As a preliminary matter, we must decide whether to answer the certified question as presented by the district court or exercise our discretion to reformulate the question. See, e.g., Allen v. Dameron, 187 Wn.2d 692, 701, 389 P.3d 487 (2017); Order at 17. Knight argues that the question as presented implicitly accepts Sampson's premise that the nondriving tasks at issue are outside the scope of the piece-rate compensation. Knight asks us to reframe the question to read, "Does the MWA prohibit piecework pay from compensating for all activities necessary or incidental to the production of the units of output?" Resp'ts/Defs.' Corrected Answering Br. at 10-11. We decline to do so. What work is accounted for by piece-rate compensation is a factual question for the district court to resolve. Carranza, 190 Wn.2d at 615-16. The district court has asked for our guidance on a narrow legal question, and we confine our answer to the scope of the question as presented.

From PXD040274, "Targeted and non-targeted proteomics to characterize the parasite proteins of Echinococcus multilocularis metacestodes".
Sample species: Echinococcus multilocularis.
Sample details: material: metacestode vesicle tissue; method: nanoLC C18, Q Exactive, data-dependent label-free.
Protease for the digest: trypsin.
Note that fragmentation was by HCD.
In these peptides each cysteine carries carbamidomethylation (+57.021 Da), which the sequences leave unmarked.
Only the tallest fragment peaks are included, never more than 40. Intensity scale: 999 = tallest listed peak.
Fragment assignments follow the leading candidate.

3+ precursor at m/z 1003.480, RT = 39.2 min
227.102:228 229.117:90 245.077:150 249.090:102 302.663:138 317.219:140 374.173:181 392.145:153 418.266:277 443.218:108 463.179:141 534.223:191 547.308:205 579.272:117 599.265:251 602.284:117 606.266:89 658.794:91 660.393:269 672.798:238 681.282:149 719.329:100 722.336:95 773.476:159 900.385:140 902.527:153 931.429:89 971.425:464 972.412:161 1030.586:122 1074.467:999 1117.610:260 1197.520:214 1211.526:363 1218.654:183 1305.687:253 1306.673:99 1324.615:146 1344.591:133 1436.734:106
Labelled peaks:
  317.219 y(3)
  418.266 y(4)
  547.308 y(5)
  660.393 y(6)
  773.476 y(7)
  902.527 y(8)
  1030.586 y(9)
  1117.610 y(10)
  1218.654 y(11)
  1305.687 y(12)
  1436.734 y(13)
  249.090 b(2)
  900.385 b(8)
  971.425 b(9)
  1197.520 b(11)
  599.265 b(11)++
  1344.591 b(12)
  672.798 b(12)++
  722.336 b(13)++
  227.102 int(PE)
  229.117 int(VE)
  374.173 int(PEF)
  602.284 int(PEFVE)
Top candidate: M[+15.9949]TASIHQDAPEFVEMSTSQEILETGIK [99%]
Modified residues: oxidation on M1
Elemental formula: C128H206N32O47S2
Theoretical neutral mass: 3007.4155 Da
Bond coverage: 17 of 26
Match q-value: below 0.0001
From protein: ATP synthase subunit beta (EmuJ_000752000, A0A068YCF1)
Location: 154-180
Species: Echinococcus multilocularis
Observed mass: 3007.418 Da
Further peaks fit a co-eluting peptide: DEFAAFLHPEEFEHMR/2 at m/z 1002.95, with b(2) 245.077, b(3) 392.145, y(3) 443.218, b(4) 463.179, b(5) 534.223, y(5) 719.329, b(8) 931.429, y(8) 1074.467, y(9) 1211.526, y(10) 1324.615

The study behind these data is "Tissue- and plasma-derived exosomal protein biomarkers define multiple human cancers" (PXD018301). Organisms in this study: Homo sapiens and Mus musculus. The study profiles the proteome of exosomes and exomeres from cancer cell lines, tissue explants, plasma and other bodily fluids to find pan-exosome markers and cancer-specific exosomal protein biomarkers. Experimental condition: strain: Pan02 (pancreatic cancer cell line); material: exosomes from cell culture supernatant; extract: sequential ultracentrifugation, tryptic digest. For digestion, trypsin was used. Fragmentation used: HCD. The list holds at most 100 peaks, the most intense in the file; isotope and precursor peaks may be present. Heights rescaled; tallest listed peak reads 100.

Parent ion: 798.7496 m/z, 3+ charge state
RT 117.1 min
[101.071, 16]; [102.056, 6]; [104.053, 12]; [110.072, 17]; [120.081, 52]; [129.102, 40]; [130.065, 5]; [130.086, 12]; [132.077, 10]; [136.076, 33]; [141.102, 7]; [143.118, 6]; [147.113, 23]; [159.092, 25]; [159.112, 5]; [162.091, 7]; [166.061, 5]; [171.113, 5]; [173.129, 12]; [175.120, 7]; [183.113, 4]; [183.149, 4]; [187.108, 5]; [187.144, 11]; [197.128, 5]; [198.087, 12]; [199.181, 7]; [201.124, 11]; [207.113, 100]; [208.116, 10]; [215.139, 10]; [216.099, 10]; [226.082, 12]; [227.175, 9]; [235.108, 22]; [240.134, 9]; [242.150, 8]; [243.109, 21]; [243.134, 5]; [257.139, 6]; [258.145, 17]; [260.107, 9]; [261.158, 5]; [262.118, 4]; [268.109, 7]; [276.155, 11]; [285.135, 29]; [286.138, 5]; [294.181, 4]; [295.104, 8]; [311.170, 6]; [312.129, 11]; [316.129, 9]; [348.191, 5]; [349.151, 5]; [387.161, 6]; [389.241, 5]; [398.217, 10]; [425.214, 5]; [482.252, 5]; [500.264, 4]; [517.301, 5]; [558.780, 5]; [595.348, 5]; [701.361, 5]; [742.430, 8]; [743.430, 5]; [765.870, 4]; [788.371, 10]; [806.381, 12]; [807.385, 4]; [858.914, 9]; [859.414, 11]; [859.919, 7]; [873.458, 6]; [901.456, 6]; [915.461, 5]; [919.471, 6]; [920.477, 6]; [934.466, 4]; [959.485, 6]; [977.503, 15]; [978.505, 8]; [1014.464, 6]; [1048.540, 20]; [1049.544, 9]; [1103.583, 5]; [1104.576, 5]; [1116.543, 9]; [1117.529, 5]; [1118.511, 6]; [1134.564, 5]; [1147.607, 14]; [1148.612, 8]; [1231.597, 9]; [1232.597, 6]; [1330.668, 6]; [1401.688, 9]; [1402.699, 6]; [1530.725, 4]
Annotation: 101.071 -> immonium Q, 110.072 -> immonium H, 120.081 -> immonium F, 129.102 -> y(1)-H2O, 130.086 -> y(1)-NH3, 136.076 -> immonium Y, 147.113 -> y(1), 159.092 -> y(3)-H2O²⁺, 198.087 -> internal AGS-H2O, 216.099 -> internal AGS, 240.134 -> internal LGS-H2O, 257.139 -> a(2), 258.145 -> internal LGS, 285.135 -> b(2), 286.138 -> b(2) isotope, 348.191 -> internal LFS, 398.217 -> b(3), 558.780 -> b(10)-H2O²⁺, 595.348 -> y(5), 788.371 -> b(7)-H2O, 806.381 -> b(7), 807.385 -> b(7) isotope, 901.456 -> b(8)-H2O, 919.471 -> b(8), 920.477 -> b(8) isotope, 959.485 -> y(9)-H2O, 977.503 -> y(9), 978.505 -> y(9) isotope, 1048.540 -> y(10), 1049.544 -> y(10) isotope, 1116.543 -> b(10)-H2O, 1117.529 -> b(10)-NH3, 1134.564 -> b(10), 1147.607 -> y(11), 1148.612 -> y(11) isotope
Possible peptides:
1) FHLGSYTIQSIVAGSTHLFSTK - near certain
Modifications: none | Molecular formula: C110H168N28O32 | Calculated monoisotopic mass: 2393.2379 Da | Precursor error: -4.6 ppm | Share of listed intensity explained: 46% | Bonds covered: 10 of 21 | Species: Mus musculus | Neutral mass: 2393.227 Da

We answer certified questions de novo and in light of the certified record from the federal court. Carlsen v. Glob. Client Sols., LLC, 171 Wn.2d 486, 493, 256 P.3d 321 (2011); see also RCW 2.60.030(2).

         B. The plain language of WAC 296-126-021 allows workweek averaging of all hours for nonagricultural workers paid on a piecework basis

         The Department of Labor and Industries (Department) has long understood WAC 296-126-021 to allow workweek averaging of all hours worked for nonagricultural employees paid on a piecework basis. Sampson would have us interpret the regulation as requiring separate hourly pay for non-piece-rate work. This interpretation is not supported by the plain language of the regulation. Because the Department's long-held ...